How can I pick a plain picture frame that will never go out of production?
April 13, 2008 9:49 AM   Subscribe

How can I pick a plain picture frame that will never go out of production?

I'm in the process of taking pictures of every baseball stadium in the country. This will be a several year, if not decade, undertaking. I'm printing them all out, black and white, in 8x10 size and hanging them on my wall in frames with white matting and a plain black frame.

I started with just two pictures, and when I took two more and was ready to have 4 up, the frame I had selected was no longer being made. I bought 6 at the time and put 4 up, so I have 2 more for my next two stadiums (both of which will happen in the next month).

How best to go about doing this long term, so that I dont have to keep replacing my older frames? I'm currently paying about $10 per frame, and I'd like to avoid paying more than $20. This is an absurdly plain black frame with white matting, I don't want something high end, and I worry that I'll spend more than I want at a custom frame shop. Feel free to correct me if I'm wrong on that.

In a perfectly ideal world, I'd love to find a set of frames, so I don't have to stick with 8x10 all the time, and I could do some panoramic shots or some larger sizes for stadiums more important to me (like my team's home stadium). However, thats not strictly necessary

posted by jeffderek to Home & Garden (7 answers total)
Do you know how many stadiums you're taking photos of? Or at least a round number? If so, why not make a one-time bulk purchase, and pull out some frames every time you need them?

Or, if you're planning to mix up the sizes, you could do frames in batches (six 8x10s here, eight 5x7s there) without worrying about the matching between sets. So long as you hang them all mixed together (rather than the six 8x10s and then the eight 5x7s and so on) I doubt it would look strange to have the different kinds of frame, and might even enhance the display with a little variety.

If you are truly set on matching frames, but don't have the ability to buy bulk, I'd go talk to an art supply store (which tend to keep these kind of basic black inexpensive frames in stock) and ask which styles they've had in stock for years, and then investigate with the company that makes those frames to see how long they anticipate keeping them in production.
posted by ocherdraco at 9:58 AM on April 13, 2008

On preview: ocherdraco already asked how many stadiums, and suggested buying in bulk, but here's the other thing I was going to say: Have you considered making the frames yourself? That might be make for more reliable future-proofing.
posted by box at 10:16 AM on April 13, 2008

Try Ikea, Michaels, or Aaron Bros. Art Mart for a generic black frame. The styles might not be identical over time, but with black frames that are close enough, very few people will even notice the frame if your photos are compelling enough.
posted by dws at 10:20 AM on April 13, 2008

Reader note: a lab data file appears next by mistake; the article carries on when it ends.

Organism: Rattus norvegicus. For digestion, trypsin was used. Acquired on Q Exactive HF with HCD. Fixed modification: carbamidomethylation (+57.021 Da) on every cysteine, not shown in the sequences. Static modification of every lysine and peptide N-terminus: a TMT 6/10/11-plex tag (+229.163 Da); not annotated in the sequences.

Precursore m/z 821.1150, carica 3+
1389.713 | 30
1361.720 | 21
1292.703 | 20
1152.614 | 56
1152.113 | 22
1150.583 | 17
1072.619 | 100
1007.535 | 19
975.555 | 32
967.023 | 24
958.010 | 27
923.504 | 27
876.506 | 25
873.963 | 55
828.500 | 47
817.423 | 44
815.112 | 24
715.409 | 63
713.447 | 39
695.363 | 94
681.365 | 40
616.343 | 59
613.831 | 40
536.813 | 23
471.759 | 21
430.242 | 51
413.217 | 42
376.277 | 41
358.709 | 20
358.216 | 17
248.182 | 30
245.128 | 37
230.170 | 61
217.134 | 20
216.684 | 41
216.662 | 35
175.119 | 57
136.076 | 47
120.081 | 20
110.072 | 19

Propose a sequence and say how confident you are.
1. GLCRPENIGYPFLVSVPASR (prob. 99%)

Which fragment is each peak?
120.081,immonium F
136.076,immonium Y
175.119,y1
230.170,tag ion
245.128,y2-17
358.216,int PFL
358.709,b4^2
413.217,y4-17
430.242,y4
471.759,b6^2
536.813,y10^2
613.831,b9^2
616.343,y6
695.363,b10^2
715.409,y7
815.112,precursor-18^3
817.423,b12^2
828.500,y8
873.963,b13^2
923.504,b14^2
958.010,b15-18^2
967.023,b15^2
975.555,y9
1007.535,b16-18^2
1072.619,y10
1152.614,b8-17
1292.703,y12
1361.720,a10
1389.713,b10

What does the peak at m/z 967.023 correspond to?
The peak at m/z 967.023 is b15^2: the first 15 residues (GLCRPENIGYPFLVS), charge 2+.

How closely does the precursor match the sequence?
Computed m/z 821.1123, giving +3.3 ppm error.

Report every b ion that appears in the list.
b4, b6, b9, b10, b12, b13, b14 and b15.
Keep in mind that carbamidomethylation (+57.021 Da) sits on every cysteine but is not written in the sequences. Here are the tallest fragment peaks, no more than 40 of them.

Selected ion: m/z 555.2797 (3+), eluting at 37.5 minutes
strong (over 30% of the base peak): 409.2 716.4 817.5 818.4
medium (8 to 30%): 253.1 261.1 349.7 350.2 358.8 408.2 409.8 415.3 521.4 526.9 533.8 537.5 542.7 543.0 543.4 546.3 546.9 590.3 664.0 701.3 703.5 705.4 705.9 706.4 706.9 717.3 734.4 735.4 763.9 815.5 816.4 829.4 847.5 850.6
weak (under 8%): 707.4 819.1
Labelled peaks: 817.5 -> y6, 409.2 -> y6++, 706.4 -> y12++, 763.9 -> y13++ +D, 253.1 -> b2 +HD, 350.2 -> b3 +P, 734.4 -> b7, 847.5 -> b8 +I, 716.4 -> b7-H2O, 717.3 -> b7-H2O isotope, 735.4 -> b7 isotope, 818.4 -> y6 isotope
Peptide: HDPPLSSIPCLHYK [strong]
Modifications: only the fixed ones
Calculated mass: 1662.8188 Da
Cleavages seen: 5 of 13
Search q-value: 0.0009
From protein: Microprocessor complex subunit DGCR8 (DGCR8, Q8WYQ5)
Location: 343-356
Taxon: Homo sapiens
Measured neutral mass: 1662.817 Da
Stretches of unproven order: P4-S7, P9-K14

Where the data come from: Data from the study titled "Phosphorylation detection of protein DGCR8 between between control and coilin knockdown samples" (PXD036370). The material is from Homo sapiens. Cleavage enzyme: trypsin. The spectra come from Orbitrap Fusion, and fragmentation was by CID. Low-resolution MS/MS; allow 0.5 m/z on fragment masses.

These IKEA frames have been around for AGES (I used to paint them when I was 10). They're plain, they're cheap, they come in many different sizes (although the site lists them in cm, I'm sure it would be easy enough to transfer... My photos have always fit in them), and you can stain them or paint them in any colours you want.
posted by Planet F at 10:21 AM on April 13, 2008

You could go to a local framing shop to get the frames custom-made (and if they go out of business before you're done, another shop should be able to look at what you've got and carry on).
posted by winston at 11:53 AM on April 13, 2008

Dick Blick Art Materials carries a range of frames and frame pieces. Assuming that you would like glass with the frame, the Nielsen Bainbridge Studio Metal Frame might work for you. It includes a window mat and mountboard. D.B. offers bulk discounts, too. For an inexpensive frame with no glass or boards, they offer Blick Studio Metal Frames.

I'm not affiliated with the company; however, I've ordered art supplies and frame sections from D.B. for years. I've always been very pleased with the products and service.

That said, I've been exhibiting my photography locally in some el cheapo metal poster frames I bought from a local Hobby Lobby store during one of their frequent 1/2 price framing sales. I wouldn't dream of shipping them anywhere because the glass is heavy and almost guaranteed to break. Their online sales are handled through Crafts, Etc! My 8x10's and 11x14's are always mounted on 16x20 mats. Here is the specific frame: link.
posted by bonobo at 12:10 PM on April 13, 2008

Another thing I forgot to mention: consider putting your work behind Plexiglass. It's light, strong, inexpensive and can be found in non-glare & UV-resistant varieties.
posted by bonobo at 12:21 PM on April 13, 2008

« Older What's the best guide to Queens?   |   Where to find images of Andrew Jackson? Newer »
This thread is closed to new comments.